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Zero-to-Sixty for Electric Vehicles & Lithium-Ion Batteries

Computer rendering of an electric vehicle chassis. Exponent vehicle engineers evaluate all transport systems.

March 3, 2023

How EV manufacturers can harness emerging battery technologies to advance consumer safety goals

The global push toward a carbon-free future has sparked an electric vehicle (EV) revolution — and a rapid increase in lithium-ion (Li-ion) battery production to power millions of EVs. In parallel, technology is evolving to address consumer safety concerns and meet new regulatory standards governing EV battery production all around the world, including a transformative 5-minute warning system designed to protect drivers and emergency personnel.

The road ahead

For industry, the demand for Li-ion-powered EVs has reached an inflection point: more than 70 countries have pledged to achieve net-zero emissions in the coming decades, and some are planning to eliminate internal combustion engines at the same time. In the U.S., billions of dollars have been allocated to facilitate the nationwide transition to EVs, including infrastructure to support vehicle charging. 


Because Li-ion batteries store large, concentrated amounts of energy and high voltages, related fires can present unique safety risks to emergency response teams like electric shock, propagating/delayed thermal runaway, and battery reignition.


As consumers negotiate this mass transition in what it means to drive a vehicle, ranging from daily questions (where to charge along the road) to differences in long-term maintenance (no more oil changes), EV manufacturers also have an opportunity to get ahead of the curve.

By harnessing emerging technologies focused on evolving EV battery pack safety, stakeholders can not only advance consumer safety goals but help ensure compliance with critical, fast-evolving regulatory oversight.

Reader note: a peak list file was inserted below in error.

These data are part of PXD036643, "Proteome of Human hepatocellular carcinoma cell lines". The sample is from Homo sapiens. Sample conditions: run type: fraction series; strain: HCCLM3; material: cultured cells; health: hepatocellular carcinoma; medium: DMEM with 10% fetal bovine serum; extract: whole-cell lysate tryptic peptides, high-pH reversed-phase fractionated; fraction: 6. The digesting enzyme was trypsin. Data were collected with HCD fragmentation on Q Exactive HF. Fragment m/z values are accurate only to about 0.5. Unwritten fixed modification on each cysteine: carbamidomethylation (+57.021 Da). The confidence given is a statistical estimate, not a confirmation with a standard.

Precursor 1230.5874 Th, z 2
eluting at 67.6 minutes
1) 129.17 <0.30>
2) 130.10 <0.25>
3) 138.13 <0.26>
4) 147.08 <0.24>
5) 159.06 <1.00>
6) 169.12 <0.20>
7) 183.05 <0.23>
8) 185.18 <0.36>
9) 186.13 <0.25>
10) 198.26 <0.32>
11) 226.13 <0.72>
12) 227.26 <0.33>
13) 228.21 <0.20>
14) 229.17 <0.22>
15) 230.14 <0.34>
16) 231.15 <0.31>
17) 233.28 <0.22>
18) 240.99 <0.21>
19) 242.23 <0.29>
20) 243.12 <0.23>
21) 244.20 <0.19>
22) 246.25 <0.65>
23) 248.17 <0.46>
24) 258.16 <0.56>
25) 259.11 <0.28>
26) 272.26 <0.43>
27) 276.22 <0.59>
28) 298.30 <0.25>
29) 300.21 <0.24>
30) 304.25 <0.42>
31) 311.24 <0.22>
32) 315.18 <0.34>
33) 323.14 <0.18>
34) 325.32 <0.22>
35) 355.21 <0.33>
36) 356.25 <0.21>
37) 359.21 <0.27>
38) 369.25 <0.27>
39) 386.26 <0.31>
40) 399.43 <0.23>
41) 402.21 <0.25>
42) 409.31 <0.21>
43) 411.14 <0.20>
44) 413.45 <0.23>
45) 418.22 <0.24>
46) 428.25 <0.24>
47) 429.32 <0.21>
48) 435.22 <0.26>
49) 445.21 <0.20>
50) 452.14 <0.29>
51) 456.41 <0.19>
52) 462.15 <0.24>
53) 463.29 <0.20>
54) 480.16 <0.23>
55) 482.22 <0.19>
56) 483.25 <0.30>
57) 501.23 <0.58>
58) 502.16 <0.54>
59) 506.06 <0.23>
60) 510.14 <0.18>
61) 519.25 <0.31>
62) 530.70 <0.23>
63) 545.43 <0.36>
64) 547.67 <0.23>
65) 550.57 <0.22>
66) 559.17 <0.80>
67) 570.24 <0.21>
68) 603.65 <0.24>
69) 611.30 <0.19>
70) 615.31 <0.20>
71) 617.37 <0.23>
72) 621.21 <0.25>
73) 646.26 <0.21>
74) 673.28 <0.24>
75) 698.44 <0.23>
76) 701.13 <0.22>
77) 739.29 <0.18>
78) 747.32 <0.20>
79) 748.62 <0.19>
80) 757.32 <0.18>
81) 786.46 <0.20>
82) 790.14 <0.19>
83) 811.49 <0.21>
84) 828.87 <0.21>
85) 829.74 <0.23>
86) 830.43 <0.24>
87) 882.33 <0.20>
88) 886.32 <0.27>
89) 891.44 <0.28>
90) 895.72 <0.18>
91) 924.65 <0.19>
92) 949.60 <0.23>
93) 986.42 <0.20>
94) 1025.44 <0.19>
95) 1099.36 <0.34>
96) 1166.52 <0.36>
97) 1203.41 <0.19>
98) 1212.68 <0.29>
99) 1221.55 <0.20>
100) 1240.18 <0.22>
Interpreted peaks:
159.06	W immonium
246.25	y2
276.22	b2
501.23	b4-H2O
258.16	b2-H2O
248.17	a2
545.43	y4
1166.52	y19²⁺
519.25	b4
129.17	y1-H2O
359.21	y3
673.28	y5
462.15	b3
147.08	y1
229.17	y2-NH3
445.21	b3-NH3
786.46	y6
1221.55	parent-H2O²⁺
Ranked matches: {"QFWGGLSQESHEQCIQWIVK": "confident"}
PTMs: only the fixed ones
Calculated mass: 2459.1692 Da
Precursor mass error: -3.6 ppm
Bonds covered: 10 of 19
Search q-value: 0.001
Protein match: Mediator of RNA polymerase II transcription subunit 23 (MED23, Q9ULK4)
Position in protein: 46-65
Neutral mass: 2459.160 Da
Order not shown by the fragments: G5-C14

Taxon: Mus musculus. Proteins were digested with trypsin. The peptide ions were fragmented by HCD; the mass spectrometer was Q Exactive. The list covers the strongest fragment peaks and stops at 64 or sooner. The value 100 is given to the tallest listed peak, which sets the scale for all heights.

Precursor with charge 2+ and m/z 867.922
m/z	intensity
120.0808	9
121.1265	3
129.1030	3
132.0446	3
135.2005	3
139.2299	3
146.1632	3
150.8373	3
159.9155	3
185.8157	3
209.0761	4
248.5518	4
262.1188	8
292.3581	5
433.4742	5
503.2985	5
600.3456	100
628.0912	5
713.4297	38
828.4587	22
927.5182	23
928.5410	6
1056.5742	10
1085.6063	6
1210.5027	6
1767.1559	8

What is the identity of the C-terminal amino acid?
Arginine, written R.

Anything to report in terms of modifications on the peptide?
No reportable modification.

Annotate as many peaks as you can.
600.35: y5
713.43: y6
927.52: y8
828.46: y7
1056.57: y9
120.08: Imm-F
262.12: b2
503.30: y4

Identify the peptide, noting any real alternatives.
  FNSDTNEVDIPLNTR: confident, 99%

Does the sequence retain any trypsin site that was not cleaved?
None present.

International regulatory milestones

One of the most significant steps toward a new EV battery safety requirement went into effect January 1, 2021, in China. As the world's leader in EV battery manufacturing, China mandated the implementation of an early battery failure detection system in all its EVs. This requirement spurred manufacturers to develop EV battery systems capable of providing a real-time notification warning the driver of an impending fire or explosion and allowing at least five minutes for occupants to escape the vehicle.

Later in 2021, the U.S. National Transportation Safety Board (NTSB) issued a recommendation to nearly two dozen vehicle manufacturers, calling on them to improve their emergency response guidelines to conform to existing international standards. Because Li-ion batteries store large, concentrated amounts of energy and high voltages, related fires can present unique safety risks to emergency response teams like electric shock, propagating/delayed thermal runaway, and battery reignition. As a result, the NTSB has urged manufacturers to inform first responders about how to overcome vehicle-specific challenges posed by these unique fires.

While the 5-minute rule is not in effect in the United States yet, both the U.S. and EU are likely headed in the same direction. A counterpoint to the China legislation has already been proposed by the U.S. Department of Transportation (DOT), and all countries are engaging in standards that extend beyond EV battery functionality as well. The EU, for instance, recently unveiled a "cradle-to-grave" blueprint regulating the entire battery lifecycle with a circular supply chain spanning production to recycling. These and other evolving standards are certain to impact stakeholders ranging from battery manufacturers to OEMs to consumers.


an electric vehicle plugged into its charger


Trends, challenges & opportunities 

The technical challenges of implementing these improvements, especially in providing an early warning detection system for battery failures, mitigating thermal runaway propagation, and helping protect passengers from hazardous scenarios, cannot be overstated. Meeting these core objectives — without substantially increasing the vehicle's cost or throttling its performance — has the EV industry at a challenging juncture.